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“The Sun Shines Bright on Loch Lomond”: Geography Meets Politics in the Scottish Highlands

By Sheila T. Cavanagh 

In March, 2018, I joined a group of graduate students in Scotland under the direction of Georgia State University Professor, Tanya Caldwell. The students were enrolled in a course investigating the travel narratives of renowned eighteenth century writers, Dr. Samuel Johnson and James Boswell. Johnson, who famously stated that anyone tired of London was tired of life, had long resisted traveling to Scotland to the chagrin of Boswell, his Scottish-born friend, admirer, and biographer. Boswell eventually succeeded, however, in convincing Johnson to undertake this venture, which both participants later chronicled in publications detailing their adventures (Levi 1990).

As part of the modern endeavour in their stead, the Atlanta cohort retraced as much of the original journey as academic calendars and weather conditions allowed. Following “in the footsteps” of Johnson and Boswell as this group did, unavoidably highlights evidence of the cultural expanse separating the 18th and 21st centuries. Nowhere is this more evident than on modern treks to the picturesque spot encompassing the lake area, known as Loch Lomond, which the graduate school contingent visited twice. When Dr. Johnson describes his own intrepid literary duo’s sojourn there, he focuses first on its socially significant inhabitants: “From Grencroe we passed through a pleasant country to the banks of Loch Lomond and were received at the house of Sir James Colquhoun, who is owner of almost all of the thirty islands of the Loch” (Levi, Kindle location 2888). He then offers disparaging comments about the region’s climate and topography: “Had Loch Lomond been in a happier climate, it would have been the boast of wealth and vanity to own one of the little spots which it incloses (sic), and to have employed upon it all the arts of embellishment. But as it is, the islets, which court the gazer at a distance, disgust him at his approach, when he finds, instead of soft lawns and shady thickets, nothing more than uncultivated ruggedness” (Levi, Kindle location 2888).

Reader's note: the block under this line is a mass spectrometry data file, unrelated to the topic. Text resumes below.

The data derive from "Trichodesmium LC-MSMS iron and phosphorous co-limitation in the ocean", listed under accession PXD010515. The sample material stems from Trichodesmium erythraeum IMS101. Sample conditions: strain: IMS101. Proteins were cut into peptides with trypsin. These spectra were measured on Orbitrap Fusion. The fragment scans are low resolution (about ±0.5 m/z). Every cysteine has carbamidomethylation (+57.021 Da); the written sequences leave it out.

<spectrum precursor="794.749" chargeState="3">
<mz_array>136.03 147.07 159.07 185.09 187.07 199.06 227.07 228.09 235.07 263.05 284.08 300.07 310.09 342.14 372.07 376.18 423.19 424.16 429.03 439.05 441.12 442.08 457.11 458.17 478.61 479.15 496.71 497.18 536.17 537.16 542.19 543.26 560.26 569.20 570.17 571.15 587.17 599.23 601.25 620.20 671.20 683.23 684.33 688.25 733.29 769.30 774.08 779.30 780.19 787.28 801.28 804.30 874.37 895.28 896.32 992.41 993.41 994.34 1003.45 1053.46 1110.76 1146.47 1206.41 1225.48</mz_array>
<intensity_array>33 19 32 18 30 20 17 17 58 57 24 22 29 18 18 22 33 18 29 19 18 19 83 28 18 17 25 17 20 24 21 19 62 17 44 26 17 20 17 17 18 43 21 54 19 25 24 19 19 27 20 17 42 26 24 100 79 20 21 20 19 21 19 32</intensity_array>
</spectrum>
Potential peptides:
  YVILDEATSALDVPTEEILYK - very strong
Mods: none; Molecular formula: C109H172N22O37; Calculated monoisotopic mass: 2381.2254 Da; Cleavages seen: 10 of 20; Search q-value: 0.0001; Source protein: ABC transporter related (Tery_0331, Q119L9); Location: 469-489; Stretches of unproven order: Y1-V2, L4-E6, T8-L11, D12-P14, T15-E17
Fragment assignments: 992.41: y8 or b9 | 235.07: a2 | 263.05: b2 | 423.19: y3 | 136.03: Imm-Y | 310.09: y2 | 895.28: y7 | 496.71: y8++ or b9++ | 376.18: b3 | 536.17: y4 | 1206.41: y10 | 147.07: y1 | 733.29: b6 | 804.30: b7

Today, visitors find much more to admire about the scenery on offer here. Loch Lomond is a popular tourist destination in the Scottish Highlands because of its beautiful setting.  Nevertheless, the Loch Lomond segments of our two Rabbie Tour Company (named after famed and beloved Scottish writer, Robert Burns) stops there were focused largely on the Scottish nationalist sentiments generated through powerful modern renditions of the classic nineteenth century song, “Bonnie Banks ‘o Loch Lomond.” The song has often been recorded in the years since its composition, both by folk artists and others, including Benny Goodman and AC/DC.  Similar to many sanitized modern fairy tales, however, the text’s mellifluous words and melody mask a grim genealogy. Both tour guides presented emotionally charged narratives about the historic events alluded to through the lyrics of the piece and used these musical selections to support their impassioned defenses of twenty-first century campaigns for Scottish independence. Scottish citizens largely voted against the 2016 ‘Brexit’ referendum that plans to take the United Kingdom out of the European Community. Although the most recent Scottish vote on their own independence failed (2014), anxieties associated with Brexit have rekindled nationalist ambitions. These separatist sentiments are unavoidable on modern visits to this famous, photogenic lake.